Battle for Paris 1815, Paul L. Dawson

Battle for Paris 1815, Paul L. Dawson

The Untold Story of the Fighting after Waterloo

Most accounts of the Waterloo campaign rather skip over the period between the battle itself and the final French surrender, but there were actually two weeks between the two events. During this period the two wings of the French army had very different experiences, with Napoleon’s wing almost collapsing and never really recovering its morale while Grouchy’s wing retreated largely intact and remained the most potent part of the French army.

Early in the book we run into the sort of problem that one often gets when an author is trying to prove a pet point – in this case a defence of Grouchy’s performance. An entire chapter is wasted rehashing an argument about what Grouchy knew on the day of Waterloo, when particular conversations took place, who was present, exactly which guns could have been heard etc, with much of the argument based around an anonymous letter written on 20 June from ‘Vaterlo’. Far too much importance is given to this letter, which purports to include a brief account of the discussion between Grouchy and his subordinates on 18 June. First of all, as the letter is anonymous we have absolutely no way to know how reliable it is, or on what basis the author claimed to know what happened at this meeting. Second, Dawson tells us absolutely nothing about the context of the letter – what language it was written in, which part of the archive it was found in and how it ended up there. Third, the letter was written two days after the events it claims to describe, from a location that was firmly in British and Prussian hands on 20 June. The author does say that he has retained the original spelling, which implies that it was written in English – if so, then there is every chance that our anonymous author is simply reporting the sort of unreliable rumours that were flying around after the battle. With no reliable background for the source we simply can’t treat it as a major source, so judging just about every other source for the events of 18 June as if they have to match this single letter is an entirely invaid approach. To make things worse, the book is meant to be about the fighting AFTER Waterloo, so this massive debate is entirely irrelevant to the main topic. One can’t help think that it’s only here because the author discovered it after writing his early biography of Grouchy, and couldn’t resist going over old ground. In the end five whole chapters are wasted on material that simply doesn’t belong in this book – the entire first six chapters should have been condensed down into a single introduction, and the main text would then begin with this book’s chapter seven, the first to actually cover the post-Waterloo period!

A second problem is that the author seems to be fighting a battle that has already been won. While many older books on Waterloo exaggerate Grouchy’s role in the French defeat, the vast majority of the many recent books I’ve read place any blame for the French defeat firmly on Napoleon, whose performance at Waterloo is generally considered to have been poor, while Grouchy is generally seen as having performed fairly well. Andrew Field’s two works on the same period (Grouchy’s Waterloo and Waterloo- Rout & Retreat) are a good example of the current view (and are from the same publisher). At one point the author also used one of my least favourite phrases when defending his point of view, calling those who disagree with him ‘so called Historians’, thus denigrating anyone who doesn’t come to the same conclusions.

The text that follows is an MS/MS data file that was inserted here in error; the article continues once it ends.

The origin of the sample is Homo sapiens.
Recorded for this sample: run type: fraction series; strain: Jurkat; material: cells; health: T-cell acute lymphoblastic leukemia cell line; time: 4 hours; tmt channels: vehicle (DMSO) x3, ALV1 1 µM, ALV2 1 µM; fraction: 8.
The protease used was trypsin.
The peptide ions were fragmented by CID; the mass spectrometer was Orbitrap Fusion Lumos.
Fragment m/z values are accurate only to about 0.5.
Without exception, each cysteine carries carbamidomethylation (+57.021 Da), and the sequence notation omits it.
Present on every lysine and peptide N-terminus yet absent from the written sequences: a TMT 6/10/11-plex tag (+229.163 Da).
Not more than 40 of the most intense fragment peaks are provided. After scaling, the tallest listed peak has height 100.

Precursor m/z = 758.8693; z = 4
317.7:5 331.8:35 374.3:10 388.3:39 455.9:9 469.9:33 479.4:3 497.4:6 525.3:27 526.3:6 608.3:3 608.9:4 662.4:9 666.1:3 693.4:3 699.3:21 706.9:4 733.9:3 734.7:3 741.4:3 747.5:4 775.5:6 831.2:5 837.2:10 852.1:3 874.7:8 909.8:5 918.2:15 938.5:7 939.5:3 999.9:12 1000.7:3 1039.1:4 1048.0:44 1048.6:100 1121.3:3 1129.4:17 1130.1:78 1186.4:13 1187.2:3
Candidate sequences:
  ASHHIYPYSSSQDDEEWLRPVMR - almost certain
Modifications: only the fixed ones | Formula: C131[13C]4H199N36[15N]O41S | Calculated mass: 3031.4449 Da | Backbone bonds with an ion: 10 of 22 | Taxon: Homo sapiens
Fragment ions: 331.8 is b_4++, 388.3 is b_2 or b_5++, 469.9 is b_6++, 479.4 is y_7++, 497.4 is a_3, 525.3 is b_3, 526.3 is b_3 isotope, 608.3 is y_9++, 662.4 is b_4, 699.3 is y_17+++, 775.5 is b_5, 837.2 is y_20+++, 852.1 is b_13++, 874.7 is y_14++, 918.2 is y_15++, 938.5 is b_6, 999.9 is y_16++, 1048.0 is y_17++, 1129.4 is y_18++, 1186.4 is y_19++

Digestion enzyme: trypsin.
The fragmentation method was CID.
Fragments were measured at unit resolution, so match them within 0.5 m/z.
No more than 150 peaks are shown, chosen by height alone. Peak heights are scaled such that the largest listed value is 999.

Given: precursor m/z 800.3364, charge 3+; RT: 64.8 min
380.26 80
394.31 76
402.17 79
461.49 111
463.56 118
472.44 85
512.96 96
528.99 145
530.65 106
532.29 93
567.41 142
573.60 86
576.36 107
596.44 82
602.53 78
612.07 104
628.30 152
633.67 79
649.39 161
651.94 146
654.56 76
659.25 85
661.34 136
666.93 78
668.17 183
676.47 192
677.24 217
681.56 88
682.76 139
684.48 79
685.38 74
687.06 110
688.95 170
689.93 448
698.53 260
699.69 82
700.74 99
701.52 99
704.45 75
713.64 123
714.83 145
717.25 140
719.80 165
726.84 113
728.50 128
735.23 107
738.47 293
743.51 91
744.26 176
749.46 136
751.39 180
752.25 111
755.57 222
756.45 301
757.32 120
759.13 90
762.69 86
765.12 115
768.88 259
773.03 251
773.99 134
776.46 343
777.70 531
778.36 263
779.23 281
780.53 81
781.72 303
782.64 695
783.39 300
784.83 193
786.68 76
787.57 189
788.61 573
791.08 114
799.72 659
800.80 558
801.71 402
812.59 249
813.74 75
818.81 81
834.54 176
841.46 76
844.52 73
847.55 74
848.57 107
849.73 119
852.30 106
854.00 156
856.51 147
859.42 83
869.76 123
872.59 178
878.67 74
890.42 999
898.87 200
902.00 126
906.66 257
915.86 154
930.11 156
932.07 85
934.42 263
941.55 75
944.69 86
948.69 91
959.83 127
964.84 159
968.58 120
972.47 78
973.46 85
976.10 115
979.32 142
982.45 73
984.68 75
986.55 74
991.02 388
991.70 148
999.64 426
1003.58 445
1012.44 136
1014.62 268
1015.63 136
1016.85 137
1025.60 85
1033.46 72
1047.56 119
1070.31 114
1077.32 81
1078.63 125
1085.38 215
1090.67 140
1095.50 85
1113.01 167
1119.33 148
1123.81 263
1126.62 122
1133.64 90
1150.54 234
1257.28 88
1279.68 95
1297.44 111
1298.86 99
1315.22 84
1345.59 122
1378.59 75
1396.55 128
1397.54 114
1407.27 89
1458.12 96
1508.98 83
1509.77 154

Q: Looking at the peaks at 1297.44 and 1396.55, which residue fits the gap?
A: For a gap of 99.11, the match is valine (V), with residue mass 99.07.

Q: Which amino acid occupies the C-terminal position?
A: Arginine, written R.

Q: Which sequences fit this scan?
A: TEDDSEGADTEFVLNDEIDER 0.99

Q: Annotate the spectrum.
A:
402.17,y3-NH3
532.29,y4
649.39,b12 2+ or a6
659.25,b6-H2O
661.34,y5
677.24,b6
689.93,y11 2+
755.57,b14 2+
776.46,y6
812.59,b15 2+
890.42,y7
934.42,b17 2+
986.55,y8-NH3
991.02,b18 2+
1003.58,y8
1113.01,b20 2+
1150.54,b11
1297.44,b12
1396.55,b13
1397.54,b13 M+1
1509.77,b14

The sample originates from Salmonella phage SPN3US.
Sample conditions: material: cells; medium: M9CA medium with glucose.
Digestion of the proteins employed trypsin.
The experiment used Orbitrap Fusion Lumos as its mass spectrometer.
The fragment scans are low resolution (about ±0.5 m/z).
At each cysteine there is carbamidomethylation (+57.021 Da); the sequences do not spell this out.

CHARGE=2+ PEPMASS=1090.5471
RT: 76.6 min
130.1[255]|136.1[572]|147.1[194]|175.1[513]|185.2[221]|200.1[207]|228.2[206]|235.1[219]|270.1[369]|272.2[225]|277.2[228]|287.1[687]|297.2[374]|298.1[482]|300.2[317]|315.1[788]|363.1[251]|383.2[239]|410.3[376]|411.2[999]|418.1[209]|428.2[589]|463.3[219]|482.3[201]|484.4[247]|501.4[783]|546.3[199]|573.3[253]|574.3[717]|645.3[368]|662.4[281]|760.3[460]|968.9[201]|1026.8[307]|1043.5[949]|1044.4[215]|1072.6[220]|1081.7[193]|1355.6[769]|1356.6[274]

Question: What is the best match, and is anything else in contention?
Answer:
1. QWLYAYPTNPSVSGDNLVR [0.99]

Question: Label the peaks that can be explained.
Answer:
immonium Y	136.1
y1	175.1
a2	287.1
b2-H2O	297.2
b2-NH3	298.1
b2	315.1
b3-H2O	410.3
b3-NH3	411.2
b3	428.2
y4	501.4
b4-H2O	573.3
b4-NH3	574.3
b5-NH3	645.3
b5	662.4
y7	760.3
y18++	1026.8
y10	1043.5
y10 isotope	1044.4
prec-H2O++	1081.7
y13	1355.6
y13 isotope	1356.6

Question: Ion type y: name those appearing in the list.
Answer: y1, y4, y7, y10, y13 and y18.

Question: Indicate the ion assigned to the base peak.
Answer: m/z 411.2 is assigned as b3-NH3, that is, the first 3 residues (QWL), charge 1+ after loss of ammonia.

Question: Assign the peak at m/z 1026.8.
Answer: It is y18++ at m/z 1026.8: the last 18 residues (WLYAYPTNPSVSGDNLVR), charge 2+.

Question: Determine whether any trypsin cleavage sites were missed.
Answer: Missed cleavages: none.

Once we get past the first few chapters the book develops into a day-by-day account of the last two weeks of the Napoleonic Wars, looking at the military developments as the remnants of the Army of the North pulled back towards Paris and the political developments that led to the final French surrender. This section is the best part of the book, providing detailed accounts of the various skirmishs and more significant clashes that took place in this period. This section has two main problems – the first is that quite a bit of space is wasted on debates about which (if any) of the French leaders could be described as traitors in this period (of course this rather depends which side of the conflict you are looking from) – this might have been a debate of great interest in France in the years after Waterloo, but doesn’t need to be given quite as much space here. The second problem is that the action is seen almost entirely from the French point of view. The movements of the Prussian and Anglo-Dutch armies tend to be seen purely from that angle, with brief mentions of their wider plan but more detailed information only when the two sides clashed.

Despite its flaws, this book does provide some new material on the fortnight after Waterloo. The author has spent a great deal of time studying the French sources, so his work on that side of the campaign is based on solid archival research. He gives the French political leaders more credit than is often the case, acknowledging that they had a valid reason to avoid much further conflict. Overall I don’t think this book is as good at Field’s works, but it does provide a different perspective on this period.

1 – Politics and Paris
2 – The Campaign Begins
3 – The Guns of Waterloo
4 – Order and Confusion
5 – Confusion and More Confusion
6 – Waterloo
7 – 19 June 1815
8 – Grouchy’s Action at Namur
9 – 20 June 1815: Soult rallies the Armee du Nord
10 – 21 June 1815
11 – 22 June 1815
12 – Abdication!
13 – 23 June 1815
14 – 24 June 1815
15 – 25 June 1815
16 – 26 June 1815
17 – 27 June 1815
18 – Action at Compiegne 26 to 28 June 1815
19 – 28 June 1815
20 – The mission of Charles de Le Senecal
21 – Davout takes command
22 – 30 June 1815
23 – 1 July 1815
24 – 2 July 1815
25 – 3 July 1815
26 – Royalist or Realist?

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